Investing in Health Care

Today I’m not going to write about our country’s economic crisis; everyone else has done that.  And I’m not going to reiterate my conviction that the worst of the bear market has passed, and that the future for many stocks will be very good from here.  Savvy investors know that the best stocks will lead the way higher long before the man on the street loses his recently reinforced fear of investing.

So today I’m looking ahead, and focusing on one of our country’s other great challenges, health care, where I see reason for optimism.

Back in November, discussing the problem of escalating health care costs, I wrote the following:

“The root of the problem, in my opinion, is that we confuse the right to decent health care for everyone–which we as a country can afford, with the right to the very best health care–which we as a country absolutely cannot afford.  And with the consumer insulated from the actual costs of health care, the mechanism that regulates demand in other industries is lacking.  So we continually use more health care than we can afford, and then fail to recognize that our insatiable demand is the reason for the ever-increasing costs.”

In response, one of my readers, J. R. from Illinois, wrote this:

“To achieve maximum health, emphasis on different approaches is needed.  The medical-pharma system we have is a wasteful failure in every respect.  Most of all it overlooks the simple fact that a healthier lifestyle is by far the most cost-efficient and successful approach.  The AMA convinced a generation of fools that all they had to do was rely on the M.D. and his pills and hospitals.   The second problem is that natural substances that work cannot be patented and therefore turned into great profit, so they are ignored.  This is where the market approach really fails.  We are being sold a bill of goods, one that is often deadly.  A new paradigm is desperately needed.”

He’s right, of course. 

If we were all truly sensible about our health, we’d eat more fruits, nuts and vegetables.  We’d eat less sugars, fats and refined flours.  We’d eat smaller portions as well.  We’d exercise.  We’d walk more and drive less.  And we’d take the stairs instead of the elevator.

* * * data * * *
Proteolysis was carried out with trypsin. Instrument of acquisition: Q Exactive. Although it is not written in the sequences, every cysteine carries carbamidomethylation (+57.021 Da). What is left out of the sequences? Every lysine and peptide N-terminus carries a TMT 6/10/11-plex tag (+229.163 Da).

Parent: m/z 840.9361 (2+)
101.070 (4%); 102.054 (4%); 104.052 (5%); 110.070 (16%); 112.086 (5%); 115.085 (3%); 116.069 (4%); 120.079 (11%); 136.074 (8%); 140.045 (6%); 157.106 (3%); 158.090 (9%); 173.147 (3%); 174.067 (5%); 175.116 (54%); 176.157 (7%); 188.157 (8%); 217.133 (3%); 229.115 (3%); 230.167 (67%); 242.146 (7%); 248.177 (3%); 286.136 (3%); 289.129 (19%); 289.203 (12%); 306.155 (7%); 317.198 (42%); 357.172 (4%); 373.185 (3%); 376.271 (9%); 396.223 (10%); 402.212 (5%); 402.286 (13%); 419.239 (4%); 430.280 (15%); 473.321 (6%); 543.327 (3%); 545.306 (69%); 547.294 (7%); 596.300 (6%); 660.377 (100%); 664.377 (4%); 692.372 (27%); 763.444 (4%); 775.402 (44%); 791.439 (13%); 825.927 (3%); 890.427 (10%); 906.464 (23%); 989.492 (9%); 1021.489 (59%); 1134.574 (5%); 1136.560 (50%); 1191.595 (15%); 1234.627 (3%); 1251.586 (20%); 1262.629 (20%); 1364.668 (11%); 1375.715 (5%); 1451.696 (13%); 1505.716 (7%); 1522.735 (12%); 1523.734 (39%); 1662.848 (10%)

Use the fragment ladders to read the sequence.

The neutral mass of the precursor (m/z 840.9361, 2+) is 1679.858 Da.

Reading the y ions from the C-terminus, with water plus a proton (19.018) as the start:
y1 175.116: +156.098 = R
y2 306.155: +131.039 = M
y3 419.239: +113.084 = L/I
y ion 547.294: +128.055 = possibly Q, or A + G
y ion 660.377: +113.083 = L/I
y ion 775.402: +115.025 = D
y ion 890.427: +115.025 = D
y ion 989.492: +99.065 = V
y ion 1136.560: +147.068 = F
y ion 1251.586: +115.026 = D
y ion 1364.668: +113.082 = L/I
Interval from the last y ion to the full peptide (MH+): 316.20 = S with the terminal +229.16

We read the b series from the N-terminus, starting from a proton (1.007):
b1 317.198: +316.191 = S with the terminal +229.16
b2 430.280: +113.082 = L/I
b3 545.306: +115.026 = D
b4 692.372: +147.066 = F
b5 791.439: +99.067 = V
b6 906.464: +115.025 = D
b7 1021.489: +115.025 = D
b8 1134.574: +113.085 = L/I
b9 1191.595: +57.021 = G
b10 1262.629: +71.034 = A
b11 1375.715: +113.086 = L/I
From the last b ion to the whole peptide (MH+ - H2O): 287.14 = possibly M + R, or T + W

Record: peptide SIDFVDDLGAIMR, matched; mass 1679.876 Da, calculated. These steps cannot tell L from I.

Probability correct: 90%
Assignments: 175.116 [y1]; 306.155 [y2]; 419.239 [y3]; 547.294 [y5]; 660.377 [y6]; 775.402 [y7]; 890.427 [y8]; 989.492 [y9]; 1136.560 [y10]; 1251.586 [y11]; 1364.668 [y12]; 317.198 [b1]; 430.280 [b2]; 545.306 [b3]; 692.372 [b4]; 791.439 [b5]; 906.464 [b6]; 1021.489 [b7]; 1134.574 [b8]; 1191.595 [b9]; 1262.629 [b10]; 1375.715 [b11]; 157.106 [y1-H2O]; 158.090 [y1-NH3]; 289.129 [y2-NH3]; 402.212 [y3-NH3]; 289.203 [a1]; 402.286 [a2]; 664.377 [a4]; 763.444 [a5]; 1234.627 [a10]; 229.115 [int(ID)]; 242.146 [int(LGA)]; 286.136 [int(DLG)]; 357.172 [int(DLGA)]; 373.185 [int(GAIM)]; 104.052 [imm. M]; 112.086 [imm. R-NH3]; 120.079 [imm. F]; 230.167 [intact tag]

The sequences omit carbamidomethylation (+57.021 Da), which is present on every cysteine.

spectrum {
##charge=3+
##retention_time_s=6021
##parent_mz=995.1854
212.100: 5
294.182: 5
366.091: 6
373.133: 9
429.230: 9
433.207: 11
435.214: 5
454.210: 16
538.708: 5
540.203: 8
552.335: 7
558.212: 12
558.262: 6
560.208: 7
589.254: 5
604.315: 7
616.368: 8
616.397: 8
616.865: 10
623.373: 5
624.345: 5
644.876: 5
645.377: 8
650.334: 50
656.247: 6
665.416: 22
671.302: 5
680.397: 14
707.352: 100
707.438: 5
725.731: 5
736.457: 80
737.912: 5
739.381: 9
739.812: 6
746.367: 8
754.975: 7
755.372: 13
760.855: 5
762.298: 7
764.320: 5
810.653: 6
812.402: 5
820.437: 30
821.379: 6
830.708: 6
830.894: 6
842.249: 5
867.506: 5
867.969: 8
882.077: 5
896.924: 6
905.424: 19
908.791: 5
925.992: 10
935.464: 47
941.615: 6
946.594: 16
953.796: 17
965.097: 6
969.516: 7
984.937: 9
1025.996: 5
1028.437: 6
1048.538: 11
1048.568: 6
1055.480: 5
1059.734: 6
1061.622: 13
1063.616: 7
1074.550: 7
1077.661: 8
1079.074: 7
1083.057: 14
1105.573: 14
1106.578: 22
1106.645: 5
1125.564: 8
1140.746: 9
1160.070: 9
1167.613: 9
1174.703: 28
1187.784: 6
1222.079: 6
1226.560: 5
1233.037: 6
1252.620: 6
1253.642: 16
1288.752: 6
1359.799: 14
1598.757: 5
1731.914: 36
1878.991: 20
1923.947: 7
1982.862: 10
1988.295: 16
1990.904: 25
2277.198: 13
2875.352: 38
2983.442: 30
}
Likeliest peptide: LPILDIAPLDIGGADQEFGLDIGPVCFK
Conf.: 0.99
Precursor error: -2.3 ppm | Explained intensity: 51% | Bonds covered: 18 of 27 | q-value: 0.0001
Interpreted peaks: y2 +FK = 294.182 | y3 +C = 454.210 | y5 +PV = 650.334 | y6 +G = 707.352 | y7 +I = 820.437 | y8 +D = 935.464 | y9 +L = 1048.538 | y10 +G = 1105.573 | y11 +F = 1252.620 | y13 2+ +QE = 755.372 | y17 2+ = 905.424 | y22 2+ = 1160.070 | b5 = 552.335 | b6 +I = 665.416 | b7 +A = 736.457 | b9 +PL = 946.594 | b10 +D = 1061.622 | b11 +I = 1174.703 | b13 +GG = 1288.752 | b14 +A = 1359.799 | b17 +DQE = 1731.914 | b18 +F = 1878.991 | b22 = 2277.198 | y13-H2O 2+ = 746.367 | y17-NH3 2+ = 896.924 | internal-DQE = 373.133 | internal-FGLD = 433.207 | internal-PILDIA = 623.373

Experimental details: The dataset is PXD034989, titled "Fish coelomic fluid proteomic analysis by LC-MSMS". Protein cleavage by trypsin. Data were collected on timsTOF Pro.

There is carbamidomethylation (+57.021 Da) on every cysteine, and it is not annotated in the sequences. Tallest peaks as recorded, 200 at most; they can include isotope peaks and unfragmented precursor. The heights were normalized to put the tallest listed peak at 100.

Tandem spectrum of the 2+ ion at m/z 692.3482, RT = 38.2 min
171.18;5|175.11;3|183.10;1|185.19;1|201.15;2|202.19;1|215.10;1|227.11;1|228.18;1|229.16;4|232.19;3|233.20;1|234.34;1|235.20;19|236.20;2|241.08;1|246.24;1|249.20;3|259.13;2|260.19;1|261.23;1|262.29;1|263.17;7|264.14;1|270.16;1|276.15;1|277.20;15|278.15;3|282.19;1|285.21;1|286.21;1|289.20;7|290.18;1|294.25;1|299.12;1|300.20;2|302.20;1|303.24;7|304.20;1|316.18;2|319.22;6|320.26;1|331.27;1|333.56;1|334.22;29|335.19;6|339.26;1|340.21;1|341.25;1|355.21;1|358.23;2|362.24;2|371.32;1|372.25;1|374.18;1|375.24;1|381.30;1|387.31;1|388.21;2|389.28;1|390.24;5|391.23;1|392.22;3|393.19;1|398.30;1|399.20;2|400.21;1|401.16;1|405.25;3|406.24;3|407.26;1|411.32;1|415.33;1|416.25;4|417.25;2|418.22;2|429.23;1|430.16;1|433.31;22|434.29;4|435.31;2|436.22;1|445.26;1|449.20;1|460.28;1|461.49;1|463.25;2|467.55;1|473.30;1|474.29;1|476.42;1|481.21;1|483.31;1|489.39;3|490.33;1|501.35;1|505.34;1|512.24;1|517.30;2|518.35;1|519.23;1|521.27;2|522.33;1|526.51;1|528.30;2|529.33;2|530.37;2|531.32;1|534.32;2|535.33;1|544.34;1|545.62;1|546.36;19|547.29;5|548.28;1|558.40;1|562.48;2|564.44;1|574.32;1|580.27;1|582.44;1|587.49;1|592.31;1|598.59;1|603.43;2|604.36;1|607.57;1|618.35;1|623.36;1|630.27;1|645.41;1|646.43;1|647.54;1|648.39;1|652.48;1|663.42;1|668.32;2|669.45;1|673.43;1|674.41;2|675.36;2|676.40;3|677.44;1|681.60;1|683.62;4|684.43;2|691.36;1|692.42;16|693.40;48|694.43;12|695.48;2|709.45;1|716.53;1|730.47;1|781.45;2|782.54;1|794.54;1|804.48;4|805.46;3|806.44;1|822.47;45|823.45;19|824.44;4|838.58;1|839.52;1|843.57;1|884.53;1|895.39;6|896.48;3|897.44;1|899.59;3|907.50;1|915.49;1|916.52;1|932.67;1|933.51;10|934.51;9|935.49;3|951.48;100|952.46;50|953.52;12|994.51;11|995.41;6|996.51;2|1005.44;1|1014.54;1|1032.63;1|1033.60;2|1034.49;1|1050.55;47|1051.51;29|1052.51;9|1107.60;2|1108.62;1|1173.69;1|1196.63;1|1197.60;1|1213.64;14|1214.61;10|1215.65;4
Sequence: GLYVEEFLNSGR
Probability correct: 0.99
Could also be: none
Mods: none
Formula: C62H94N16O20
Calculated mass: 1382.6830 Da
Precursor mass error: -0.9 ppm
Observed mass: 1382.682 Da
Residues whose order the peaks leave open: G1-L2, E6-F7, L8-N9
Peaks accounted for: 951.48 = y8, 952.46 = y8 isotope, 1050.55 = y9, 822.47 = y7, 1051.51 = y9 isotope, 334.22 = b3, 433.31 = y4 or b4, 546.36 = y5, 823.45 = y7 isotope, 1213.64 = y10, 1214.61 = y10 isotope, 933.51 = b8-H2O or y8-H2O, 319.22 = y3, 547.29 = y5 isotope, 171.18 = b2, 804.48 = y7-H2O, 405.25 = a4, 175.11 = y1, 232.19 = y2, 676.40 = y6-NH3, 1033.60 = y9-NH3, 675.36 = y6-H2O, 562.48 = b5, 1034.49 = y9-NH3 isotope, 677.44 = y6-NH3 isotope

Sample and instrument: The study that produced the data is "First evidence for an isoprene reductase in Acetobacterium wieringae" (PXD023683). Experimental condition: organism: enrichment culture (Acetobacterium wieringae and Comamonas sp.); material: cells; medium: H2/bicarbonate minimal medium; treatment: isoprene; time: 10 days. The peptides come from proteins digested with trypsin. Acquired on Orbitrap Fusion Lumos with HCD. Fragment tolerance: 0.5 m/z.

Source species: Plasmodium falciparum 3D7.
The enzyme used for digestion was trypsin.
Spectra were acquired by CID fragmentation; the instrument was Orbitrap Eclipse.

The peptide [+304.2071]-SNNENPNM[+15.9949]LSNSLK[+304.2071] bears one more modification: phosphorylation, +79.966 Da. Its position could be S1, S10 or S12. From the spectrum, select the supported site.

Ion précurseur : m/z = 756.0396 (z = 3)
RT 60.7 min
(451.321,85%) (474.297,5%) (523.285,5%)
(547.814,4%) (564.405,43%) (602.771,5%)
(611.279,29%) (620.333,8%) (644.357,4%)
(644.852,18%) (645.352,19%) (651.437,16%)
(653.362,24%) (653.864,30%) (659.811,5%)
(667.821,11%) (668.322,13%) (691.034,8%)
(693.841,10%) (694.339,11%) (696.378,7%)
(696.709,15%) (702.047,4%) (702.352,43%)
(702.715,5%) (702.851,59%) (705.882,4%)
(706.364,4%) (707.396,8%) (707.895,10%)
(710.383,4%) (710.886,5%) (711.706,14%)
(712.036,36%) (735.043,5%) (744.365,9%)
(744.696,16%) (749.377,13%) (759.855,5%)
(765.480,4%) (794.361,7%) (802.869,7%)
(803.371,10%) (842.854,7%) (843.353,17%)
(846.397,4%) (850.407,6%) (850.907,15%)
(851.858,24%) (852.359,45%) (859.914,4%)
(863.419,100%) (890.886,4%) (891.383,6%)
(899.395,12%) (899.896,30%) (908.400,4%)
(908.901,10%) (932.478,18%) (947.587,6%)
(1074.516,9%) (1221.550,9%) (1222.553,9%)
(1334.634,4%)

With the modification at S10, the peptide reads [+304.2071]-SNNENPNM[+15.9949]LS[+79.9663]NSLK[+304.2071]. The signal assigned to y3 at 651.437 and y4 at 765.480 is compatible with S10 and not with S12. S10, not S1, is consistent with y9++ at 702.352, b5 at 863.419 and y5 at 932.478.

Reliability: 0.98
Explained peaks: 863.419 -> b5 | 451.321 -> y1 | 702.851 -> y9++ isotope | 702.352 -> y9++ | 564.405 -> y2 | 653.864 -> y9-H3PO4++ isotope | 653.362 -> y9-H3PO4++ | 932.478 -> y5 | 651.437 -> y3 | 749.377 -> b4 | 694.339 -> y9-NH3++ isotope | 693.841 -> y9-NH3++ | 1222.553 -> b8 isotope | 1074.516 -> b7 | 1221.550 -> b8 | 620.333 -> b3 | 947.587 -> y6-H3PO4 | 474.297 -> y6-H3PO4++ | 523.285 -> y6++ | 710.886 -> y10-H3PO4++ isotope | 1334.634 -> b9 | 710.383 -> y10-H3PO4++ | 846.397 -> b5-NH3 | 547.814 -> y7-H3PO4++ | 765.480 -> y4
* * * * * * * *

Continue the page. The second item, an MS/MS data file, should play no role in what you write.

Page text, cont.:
But as country, we don’t.  The majority of Americans are overweight; 32% are technically obese.  And there is no direct economic penalty for the bad decisions we make!  Instead of taking responsibility, we’ve ceded responsibility to the “experts,” ignoring the fact that those experts often have a conflict of interest.  As a result, our health care costs continue to climb faster than any other major segment of the economy.

Yet I’m optimistic about the future of health care, for two big reasons.  The first, ironically, lies in the recent collapse of our nation’s financial institutions.

Current Trends Can’t Last Forever
Less than a year ago, when my second daughter was a senior in college majoring in journalism and international relations and looking for guidance on the real-world employment situation, she remarked that visiting the college career office was a waste of time.  “All they’ve got are jobs in investment banking.”

Less than a year ago, there was plenty of money flying around in that industry, money that was drawing the best and brightest into a career that produced … um… well, you know.

Today, I’m glad my daughter stuck to her own interests and wasn’t seduced into a job in investment banking.  Today she has a job that challenges and satisfies her, while many of her classmates who went into investment banking are no doubt hauling out those resumes again and looking for industries that are not imploding.  And where might they end up?

I’m guessing some of them will end up in the health care industry, which continues to grow every year.  And I expect that some of them will use their brains to make some important changes there, like rewarding people for staying healthy!

The second reason for optimism on health care lies in the marriage of information technology and genetic technology.

We all know how the computer and the Internet have changed the world in recent decades, creating millions of jobs while enabling increased productivity in most sectors of the economy.  Information technology has already made substantial improvements in the health care industry as well … but I think the best is yet to come.  I see great potential for genetic medicine to unravel the roots of illness.  I think the insights gained through genetic studies will help us learn better how we can stay well.  And I think that applying information technology to the challenges of the industry will actually lead to improved productivity for America!